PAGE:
Figure 3 shows the proportion of food from each category for each London borough.
- On the low end, the Borough of Harrow’s groceries by weight were 19.4% animal products, and just 10.6% from meat.
- Other low-animal-product boroughs included the lowest meat-eating Borough of Newham (19.5% animal products, 10.2% meat) and Sutton (19.5% animal products, 10.9% meat).
- On the high end, animal products made up 24.7% of groceries by weight in the Borough of Kensington and Chelsea, and meat made up 13.3%.
- Other high-animal-product-consumption boroughs were Hammersmith and Fulham (24.0% animal products, 13.7% meat) and the highest meat-eating Borough of Lambeth (24.0% animal products, 14.5% meat).
The results of the linear regression on the association between various demographic factors and meat consumption are shown in Table 3. Green rows indicate a significant association with less meat consumption; red rows indicate a significant association with more meat consumption.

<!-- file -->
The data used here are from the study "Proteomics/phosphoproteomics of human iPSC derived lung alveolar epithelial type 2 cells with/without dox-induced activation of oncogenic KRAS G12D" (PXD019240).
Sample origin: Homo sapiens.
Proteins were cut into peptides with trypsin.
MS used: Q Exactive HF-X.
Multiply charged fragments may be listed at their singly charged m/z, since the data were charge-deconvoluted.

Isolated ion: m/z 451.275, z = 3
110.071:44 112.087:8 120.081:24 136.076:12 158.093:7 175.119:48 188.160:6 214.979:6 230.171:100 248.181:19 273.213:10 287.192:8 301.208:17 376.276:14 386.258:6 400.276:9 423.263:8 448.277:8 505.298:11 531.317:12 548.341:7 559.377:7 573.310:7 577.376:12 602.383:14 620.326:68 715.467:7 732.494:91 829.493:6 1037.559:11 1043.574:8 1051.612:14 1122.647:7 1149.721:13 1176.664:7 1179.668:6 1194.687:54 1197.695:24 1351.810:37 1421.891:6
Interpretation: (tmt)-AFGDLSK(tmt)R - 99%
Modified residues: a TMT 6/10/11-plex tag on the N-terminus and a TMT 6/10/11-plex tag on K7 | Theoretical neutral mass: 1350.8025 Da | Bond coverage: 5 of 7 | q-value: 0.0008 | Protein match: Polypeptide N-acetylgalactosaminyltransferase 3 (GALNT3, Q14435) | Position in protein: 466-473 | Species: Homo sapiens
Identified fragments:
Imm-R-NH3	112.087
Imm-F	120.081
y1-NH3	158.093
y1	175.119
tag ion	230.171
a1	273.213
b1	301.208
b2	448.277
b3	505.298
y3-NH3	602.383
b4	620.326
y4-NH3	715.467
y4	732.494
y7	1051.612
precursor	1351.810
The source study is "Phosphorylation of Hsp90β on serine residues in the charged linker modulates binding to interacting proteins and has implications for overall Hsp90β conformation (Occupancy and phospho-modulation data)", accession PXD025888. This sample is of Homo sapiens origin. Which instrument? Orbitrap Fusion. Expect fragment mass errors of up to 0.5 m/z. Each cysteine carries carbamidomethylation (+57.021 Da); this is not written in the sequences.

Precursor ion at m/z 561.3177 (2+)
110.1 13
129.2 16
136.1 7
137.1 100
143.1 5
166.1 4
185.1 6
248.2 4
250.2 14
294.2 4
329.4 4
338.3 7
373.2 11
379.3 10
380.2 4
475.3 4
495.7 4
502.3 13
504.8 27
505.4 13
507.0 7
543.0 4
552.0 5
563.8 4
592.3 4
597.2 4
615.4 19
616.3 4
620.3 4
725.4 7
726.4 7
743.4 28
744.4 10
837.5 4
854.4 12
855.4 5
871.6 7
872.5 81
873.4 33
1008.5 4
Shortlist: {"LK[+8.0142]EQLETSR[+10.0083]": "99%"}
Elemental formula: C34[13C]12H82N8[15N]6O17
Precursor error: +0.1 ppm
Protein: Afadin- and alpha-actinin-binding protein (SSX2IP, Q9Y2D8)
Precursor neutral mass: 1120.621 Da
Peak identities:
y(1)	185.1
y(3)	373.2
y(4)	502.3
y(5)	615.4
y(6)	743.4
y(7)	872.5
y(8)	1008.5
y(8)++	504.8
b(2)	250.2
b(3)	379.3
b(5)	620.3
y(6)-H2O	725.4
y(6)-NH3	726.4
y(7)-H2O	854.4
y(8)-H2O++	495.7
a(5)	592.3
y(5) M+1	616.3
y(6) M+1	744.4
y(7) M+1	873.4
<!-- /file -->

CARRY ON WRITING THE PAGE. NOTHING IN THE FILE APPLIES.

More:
Several significant predictors of higher meat consumption in an area were identified, some of which confirmed our hypotheses, but some which were directly counter to our hypotheses. The hypothesized and observed results are summarised in Table 4.
As shown, six out of nine hypotheses related to demographic predictors of meat consumption were rejected. Contrary to our expectations, there was an inverse statistical effect for the influence of age, education level and conservative political views on meat consumption.
Areas with older populations, lower education populations, and more conservative political records had a lower proportion of meat consumed. In addition, no statistical significance could be found for the influence of the proportion of males and income on meat consumption.
On the other hand, there was a statistically significant effect for population density and health on meat consumption. In alignment with our expectations, a lower proportion of meat consumed could be observed in areas with higher population density and better health. With regard to the religion variables, we did observe a lower proportion of meat sold in areas with more Hindus, but observed that the opposite was true for areas with more Buddhists.